Yazd Off The Beaten Path

  • Dakhmeh
    Dakhmeh
    by call_me_rhia
  • Off The Beaten Path
    by call_me_rhia
  • Dakhmeh
    Dakhmeh
    by call_me_rhia

Most Recent Off The Beaten Path in Yazd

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    Erani's House

    by iwys Updated Feb 5, 2009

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    As I was wandering around the adobe alleyways of the old city of Yazd, a lady smiled at me from her doorway and invited me into her home.

    Her name was Erani. She served me tea from a samovar, introduced me to her family, including her son, daughter, daughter-in-law and grandchild and then took me to meet her neighbour, who invited me into his home too!

    If you go to the old city, just say, "Salam aleikum", to whoever you meet and they might invite you into their home too.

    Erani's family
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    Yazd Henna Mill

    by iwys Updated Feb 5, 2009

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    If you want ot see what the very first industries looked like, then visit Yazd Henna Mill.

    A giant millstone crushes the henna and leaves the workers covered in dust.

    Henna is a greyish-green powder, which, when water is added to it, turns red. It's used as a carpet dye and also to colour old men's beards and young women's hands.

    Yazd Henna Mill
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    Dakhmeh, the Zoroastrians towers of silence

    by call_me_rhia Updated Apr 13, 2008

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    The Zoroastrians towers of silence, called Dakhmeh, are a must see in Yazd - they are located in a desert area not far from the city boundaries. There are two hills surmounted with a tower, and they are the place where Zoroastrians would bring the dead bodies of their followers, leaving them exposed, to rot away and to be eaten by birds. This happened because they believed that dead bodies would contaminate the Earth, if buried. This custom was outlawed in 1970, so now the community buries bodies in tombs made of concrete, so as not to touch the soil.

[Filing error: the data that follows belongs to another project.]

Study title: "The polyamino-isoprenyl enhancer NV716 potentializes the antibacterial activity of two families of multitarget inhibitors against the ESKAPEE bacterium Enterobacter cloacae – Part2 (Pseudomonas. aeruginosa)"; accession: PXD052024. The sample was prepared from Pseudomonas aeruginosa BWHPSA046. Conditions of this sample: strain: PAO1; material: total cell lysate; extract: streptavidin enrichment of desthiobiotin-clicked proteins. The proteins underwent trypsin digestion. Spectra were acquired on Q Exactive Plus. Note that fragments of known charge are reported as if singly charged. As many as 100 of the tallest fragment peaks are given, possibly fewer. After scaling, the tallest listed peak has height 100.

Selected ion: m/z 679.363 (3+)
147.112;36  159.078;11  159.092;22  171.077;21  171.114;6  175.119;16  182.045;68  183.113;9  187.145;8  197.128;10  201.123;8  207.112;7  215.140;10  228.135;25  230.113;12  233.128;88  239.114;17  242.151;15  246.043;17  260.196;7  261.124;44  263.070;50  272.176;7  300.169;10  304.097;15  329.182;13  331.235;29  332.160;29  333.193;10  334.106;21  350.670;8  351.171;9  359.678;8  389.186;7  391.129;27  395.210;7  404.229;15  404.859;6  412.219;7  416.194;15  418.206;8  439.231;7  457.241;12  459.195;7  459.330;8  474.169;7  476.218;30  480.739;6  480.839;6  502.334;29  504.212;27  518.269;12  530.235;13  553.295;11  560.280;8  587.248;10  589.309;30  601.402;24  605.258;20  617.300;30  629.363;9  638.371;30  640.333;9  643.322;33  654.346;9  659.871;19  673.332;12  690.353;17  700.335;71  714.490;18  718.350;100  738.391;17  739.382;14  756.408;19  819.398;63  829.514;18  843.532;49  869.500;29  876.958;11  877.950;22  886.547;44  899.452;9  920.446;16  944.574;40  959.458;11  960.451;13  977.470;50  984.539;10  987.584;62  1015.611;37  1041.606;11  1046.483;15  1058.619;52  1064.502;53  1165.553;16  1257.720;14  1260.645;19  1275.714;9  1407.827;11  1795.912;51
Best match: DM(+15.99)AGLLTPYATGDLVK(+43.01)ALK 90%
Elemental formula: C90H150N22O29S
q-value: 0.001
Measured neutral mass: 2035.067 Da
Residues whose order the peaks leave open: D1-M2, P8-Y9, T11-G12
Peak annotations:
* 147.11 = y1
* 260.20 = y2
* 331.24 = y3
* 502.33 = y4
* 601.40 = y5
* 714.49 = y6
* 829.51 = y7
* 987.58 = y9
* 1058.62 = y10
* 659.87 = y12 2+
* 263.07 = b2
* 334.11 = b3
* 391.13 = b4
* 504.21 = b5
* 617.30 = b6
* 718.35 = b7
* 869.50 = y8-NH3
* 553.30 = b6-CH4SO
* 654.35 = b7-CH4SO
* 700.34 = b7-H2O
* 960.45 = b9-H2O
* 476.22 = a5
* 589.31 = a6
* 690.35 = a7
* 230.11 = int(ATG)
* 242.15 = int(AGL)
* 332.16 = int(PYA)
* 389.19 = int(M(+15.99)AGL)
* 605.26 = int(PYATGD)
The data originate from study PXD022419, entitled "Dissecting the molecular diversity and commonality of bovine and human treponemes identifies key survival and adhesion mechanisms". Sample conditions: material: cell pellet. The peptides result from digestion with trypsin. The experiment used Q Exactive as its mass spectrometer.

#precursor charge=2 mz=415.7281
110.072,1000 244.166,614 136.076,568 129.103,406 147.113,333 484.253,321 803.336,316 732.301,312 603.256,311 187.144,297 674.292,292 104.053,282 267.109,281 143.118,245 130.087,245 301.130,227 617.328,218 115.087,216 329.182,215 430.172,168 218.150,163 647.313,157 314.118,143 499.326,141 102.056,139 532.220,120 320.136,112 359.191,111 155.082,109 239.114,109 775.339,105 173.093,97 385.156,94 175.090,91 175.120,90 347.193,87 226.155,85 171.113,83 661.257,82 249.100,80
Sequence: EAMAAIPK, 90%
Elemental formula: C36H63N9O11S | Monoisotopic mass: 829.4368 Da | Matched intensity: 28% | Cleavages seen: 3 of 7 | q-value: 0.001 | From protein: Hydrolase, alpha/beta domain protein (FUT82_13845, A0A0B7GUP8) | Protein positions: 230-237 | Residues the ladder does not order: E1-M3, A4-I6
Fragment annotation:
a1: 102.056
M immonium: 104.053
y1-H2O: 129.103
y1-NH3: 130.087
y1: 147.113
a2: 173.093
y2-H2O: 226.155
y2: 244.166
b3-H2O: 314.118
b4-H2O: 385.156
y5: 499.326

There are two towers near Yazd, and each is divided into three concentric rings: the outer ring was for the bodies of men , the second ring for the bodies of women, and the third and inner ring for the bodies of children. At the foot of the hills there are some old mud buildings that look stright out of a Star Trek movie: in the past a small community of Zoroastrians lived there, and in some buildings the bodies of the dead were prepared, before being transported up to the towers.

    The two towers are located south of Yazd - as there is no public transportation, you'll need a taxi to get there.

    Dakhmeh Dakhmeh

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    Abarqu town

    by js77 Written Dec 27, 2006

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    Abarqu is a small town located few hours away from Yazd in direction to Shiraz. There are many interesting sights in Abarqu. I stopped there for a very short time. So, I was able to see well preserved ice house, 4500 years old cypress tree and very old (I was told it is built in 8th century, but I am not sure if it is right) madraseh ruins.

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    Day trip from Yazd

    by hydronetta Written Aug 31, 2006